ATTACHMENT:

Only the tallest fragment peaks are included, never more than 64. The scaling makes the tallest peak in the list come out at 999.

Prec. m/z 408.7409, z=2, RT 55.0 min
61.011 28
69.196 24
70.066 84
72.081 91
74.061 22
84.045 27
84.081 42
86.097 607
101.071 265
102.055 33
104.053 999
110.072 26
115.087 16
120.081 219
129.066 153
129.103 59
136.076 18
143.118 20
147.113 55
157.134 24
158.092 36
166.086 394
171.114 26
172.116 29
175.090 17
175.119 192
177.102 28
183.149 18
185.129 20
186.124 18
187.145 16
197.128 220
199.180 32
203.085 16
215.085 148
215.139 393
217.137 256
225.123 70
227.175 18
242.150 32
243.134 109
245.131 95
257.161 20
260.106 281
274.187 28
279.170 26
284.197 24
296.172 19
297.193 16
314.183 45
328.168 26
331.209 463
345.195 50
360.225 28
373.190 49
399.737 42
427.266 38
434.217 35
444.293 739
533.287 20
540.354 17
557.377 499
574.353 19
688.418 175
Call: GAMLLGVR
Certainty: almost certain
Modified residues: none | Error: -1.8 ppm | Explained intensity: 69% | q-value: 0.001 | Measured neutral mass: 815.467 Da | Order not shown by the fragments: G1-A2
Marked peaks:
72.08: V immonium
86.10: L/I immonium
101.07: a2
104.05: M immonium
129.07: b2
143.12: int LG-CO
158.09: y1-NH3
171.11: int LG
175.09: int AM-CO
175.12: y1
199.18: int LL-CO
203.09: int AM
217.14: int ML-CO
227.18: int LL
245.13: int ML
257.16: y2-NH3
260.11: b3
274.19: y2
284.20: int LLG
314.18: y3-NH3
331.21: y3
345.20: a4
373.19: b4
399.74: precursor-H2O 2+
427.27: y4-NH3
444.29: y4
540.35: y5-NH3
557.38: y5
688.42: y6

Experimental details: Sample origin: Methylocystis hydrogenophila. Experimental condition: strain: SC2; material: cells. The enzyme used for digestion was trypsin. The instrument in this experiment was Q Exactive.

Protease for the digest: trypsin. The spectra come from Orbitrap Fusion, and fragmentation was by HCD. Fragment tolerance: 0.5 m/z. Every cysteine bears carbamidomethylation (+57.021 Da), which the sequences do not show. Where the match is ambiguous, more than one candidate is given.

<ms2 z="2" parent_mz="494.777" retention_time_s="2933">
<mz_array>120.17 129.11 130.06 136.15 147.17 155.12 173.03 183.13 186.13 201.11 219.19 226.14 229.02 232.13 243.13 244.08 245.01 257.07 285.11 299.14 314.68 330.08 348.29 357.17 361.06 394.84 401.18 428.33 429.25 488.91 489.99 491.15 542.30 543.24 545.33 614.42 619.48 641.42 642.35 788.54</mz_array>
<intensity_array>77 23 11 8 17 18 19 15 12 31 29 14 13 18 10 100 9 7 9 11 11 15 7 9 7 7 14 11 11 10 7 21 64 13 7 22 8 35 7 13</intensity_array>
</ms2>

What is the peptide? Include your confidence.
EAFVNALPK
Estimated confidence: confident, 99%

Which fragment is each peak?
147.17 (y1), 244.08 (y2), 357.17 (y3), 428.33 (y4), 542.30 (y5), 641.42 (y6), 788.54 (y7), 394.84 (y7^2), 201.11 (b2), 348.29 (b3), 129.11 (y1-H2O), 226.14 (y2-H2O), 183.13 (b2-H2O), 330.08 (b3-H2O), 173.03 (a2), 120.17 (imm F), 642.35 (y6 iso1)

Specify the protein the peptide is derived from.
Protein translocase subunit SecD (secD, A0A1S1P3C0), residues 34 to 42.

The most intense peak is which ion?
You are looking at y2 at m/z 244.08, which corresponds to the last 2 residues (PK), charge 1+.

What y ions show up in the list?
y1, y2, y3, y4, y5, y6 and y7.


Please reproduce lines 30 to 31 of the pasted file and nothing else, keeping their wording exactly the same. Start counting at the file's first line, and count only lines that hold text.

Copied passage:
183.149 18
185.129 20